4. On March 19th, 2012 at 12:02 am Larry Says:

    I actually forgot it was called Book It, but Googling ‘Pizza Hut’ and ‘Reading’ quickly brought it all back to me. The site is kinda fascinating because they have a section dedicated to Book It alumni.

    And I don’t remember Bunniclua very well, but I know I read it at some-point, we shall discuss when you return in April!

  5. On March 19th, 2012 at 12:37 am docsmartypants Says:

    Bunnicula was such a great book. I read the whole series and also had some of them as audio books to listen to at bedtime. I hope children still read those stories.

  6. On March 19th, 2012 at 9:48 am Noel Says:

    Oh, how I loved the Scholastic Book Club…the day the catalog was distributed was always so exciting! I would pore over that thing for hours, trying to narrow my book selection down to a manageable number (alas, my father would/could not purchase ALL THE BOOKS for me every time, which is what I would have wanted. Poor me.).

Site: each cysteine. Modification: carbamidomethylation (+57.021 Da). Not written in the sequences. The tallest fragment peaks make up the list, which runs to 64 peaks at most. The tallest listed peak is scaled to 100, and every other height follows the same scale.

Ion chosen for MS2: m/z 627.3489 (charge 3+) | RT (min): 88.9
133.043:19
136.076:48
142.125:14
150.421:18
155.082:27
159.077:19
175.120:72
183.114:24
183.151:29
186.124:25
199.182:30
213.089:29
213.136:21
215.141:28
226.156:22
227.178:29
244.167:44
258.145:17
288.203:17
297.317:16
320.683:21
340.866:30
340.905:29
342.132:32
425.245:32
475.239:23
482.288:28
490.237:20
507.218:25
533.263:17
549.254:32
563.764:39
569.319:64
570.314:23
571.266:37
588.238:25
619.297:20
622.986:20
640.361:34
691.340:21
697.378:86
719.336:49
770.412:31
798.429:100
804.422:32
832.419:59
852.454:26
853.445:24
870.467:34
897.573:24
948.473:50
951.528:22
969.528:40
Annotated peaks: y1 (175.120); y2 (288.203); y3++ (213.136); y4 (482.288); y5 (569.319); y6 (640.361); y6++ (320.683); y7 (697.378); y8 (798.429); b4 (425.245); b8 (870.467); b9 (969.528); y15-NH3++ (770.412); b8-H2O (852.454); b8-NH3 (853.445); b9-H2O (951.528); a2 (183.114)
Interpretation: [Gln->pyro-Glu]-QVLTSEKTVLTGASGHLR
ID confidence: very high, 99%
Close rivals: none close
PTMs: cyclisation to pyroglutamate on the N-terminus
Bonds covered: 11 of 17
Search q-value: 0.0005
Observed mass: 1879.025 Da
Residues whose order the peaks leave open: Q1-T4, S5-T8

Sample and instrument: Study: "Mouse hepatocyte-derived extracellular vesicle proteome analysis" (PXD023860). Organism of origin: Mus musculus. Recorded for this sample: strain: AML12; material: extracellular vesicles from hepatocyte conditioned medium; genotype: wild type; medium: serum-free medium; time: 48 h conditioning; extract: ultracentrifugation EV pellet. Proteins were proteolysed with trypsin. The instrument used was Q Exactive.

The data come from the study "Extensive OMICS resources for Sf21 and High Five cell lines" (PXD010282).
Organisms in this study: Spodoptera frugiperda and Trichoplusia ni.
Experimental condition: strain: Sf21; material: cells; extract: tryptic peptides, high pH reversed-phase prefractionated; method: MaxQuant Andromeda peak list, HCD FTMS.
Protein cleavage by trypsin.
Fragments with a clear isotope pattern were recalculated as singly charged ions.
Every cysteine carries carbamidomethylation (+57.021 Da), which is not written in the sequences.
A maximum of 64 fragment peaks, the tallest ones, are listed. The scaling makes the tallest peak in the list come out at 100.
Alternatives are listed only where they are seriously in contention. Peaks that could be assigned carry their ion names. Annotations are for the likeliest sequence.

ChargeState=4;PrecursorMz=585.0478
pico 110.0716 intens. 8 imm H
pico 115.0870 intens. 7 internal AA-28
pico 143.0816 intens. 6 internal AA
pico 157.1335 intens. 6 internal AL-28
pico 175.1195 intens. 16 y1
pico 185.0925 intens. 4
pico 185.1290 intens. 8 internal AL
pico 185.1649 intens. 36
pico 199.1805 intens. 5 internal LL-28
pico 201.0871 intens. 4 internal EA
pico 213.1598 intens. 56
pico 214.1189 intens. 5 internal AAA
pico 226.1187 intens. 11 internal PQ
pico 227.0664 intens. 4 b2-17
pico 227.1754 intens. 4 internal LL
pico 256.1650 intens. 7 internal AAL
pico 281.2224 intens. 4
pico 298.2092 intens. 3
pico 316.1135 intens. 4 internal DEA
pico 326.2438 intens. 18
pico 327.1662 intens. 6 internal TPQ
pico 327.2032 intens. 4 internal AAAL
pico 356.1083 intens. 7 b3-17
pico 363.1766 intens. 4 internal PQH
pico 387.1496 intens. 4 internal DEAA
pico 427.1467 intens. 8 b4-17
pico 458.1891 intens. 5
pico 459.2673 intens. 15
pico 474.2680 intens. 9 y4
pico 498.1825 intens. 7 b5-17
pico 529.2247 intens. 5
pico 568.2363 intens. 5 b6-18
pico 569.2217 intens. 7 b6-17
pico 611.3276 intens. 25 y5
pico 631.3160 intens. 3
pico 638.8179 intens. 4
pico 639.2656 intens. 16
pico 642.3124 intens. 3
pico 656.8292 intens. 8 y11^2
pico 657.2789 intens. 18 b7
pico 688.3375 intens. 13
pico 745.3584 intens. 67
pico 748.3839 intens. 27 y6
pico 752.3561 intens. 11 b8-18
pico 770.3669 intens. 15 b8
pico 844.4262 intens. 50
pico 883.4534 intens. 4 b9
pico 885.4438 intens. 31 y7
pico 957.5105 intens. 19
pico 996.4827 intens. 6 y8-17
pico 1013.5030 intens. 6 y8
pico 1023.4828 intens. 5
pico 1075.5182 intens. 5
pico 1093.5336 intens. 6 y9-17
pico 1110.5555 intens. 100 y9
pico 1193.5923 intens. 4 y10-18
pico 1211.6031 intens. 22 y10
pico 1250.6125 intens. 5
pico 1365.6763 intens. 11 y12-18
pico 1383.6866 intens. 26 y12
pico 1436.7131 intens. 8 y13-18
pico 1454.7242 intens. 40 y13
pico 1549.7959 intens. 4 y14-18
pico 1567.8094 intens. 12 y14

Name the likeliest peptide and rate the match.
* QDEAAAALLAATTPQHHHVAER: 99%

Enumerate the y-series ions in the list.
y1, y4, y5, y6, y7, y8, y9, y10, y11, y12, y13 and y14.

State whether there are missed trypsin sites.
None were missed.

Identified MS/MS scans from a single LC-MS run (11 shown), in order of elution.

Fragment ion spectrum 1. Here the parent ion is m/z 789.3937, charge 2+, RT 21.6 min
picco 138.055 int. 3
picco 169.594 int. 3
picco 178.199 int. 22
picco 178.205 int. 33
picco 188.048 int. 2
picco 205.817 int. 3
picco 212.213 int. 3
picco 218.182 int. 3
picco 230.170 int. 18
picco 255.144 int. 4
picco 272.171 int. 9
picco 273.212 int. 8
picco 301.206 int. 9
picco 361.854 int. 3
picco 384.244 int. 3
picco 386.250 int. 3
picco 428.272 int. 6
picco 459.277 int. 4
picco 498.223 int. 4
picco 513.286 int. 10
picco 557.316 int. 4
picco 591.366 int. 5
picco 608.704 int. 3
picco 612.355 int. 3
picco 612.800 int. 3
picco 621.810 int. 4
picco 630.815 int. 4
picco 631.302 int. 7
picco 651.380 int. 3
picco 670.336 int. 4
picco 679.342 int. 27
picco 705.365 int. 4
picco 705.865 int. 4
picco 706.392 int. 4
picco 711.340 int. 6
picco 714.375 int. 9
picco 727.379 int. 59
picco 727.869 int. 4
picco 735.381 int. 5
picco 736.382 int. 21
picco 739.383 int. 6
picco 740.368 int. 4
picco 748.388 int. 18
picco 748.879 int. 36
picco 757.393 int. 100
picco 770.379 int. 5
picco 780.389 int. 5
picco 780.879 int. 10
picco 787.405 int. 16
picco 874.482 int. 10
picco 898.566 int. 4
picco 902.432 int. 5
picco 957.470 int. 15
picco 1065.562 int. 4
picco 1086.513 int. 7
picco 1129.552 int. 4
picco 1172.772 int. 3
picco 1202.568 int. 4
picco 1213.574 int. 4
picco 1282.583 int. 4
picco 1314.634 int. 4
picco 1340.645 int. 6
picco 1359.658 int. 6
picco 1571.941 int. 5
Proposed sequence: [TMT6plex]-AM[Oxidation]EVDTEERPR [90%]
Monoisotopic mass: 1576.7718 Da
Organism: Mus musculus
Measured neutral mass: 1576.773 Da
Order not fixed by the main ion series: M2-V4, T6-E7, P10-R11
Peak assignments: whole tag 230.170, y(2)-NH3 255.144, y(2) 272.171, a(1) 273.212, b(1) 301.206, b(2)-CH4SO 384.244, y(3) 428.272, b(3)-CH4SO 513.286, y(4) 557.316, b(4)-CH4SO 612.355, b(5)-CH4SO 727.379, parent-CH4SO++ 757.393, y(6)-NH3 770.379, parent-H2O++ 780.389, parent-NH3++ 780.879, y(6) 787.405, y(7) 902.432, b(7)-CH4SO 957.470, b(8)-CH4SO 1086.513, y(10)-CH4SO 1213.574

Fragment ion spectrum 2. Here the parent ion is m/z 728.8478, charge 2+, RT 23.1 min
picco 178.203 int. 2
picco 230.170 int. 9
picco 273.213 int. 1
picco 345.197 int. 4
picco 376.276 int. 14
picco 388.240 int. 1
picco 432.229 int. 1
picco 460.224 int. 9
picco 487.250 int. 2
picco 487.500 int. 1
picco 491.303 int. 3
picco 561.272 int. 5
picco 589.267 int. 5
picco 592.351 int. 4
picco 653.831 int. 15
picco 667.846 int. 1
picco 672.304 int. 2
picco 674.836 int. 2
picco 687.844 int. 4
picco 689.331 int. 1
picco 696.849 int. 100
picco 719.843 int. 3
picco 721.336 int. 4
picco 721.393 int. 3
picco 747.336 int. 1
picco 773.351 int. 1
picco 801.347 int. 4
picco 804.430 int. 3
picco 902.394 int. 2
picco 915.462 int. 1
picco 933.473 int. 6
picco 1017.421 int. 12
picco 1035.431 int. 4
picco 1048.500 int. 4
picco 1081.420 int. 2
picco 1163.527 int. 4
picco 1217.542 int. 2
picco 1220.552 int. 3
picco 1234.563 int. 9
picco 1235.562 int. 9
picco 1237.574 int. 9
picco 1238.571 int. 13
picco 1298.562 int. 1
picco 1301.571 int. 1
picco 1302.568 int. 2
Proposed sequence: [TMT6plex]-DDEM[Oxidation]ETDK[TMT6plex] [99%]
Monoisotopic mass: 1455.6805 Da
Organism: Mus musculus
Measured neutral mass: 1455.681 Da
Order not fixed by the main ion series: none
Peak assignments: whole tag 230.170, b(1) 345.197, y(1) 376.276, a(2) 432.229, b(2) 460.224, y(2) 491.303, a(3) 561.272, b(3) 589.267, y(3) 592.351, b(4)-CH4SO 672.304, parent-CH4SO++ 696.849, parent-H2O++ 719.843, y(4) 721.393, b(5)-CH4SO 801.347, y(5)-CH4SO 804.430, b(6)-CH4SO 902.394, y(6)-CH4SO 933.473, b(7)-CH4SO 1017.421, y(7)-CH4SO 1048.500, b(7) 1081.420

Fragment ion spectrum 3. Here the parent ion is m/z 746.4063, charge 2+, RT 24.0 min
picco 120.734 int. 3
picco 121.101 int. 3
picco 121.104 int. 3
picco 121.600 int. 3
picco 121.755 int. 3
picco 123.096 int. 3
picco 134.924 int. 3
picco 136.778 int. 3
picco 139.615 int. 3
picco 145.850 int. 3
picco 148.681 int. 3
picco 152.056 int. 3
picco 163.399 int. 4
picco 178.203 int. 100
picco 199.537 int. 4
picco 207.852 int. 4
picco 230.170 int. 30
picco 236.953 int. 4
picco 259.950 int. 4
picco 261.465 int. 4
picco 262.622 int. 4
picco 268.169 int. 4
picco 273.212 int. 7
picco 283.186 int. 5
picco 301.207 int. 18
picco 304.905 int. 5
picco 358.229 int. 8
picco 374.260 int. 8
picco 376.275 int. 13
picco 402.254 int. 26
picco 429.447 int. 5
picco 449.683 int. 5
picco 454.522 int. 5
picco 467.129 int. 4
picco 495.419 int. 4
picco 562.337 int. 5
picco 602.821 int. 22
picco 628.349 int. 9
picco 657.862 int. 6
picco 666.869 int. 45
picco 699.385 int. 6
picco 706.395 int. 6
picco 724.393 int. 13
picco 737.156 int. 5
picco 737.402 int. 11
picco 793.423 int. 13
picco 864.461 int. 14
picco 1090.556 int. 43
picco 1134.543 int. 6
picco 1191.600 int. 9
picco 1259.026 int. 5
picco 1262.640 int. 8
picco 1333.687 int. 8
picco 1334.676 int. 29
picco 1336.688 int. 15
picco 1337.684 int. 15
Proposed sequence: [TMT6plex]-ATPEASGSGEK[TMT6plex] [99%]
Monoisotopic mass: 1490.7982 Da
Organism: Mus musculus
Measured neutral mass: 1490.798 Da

I am happy to hear you have found a way for reading to be enjoyable again! I look forward to your posts (and to a personal pan pizza in my near future)…

  7. On March 19th, 2012 at 11:09 am Stacey Says:

    My mother still gets the Scholastic order forms for her students, and I still go through them thinking of all the fantastic books I could buy.

    And yes, kids still read Bunnicula, but I think kids generally do not appreciate the BRILLIANCE of Bunnicula. Seriously, I loved that whole series so much. I loved Chester the cat. I vote for Buster to play Chester in the movie version.

    Book It still exists?? You have just rocked my world like Sam Tyler’s problem.

  8. On May 19th, 2012 at 1:02 am Sheri Says:

    I laughed out loud at the comment about Dad’s cooking — amazing you didn’t say anything about my cooking …

    But I am so very very pleased to hear you are enjoying reading now! It fills the heart of your librarian mother.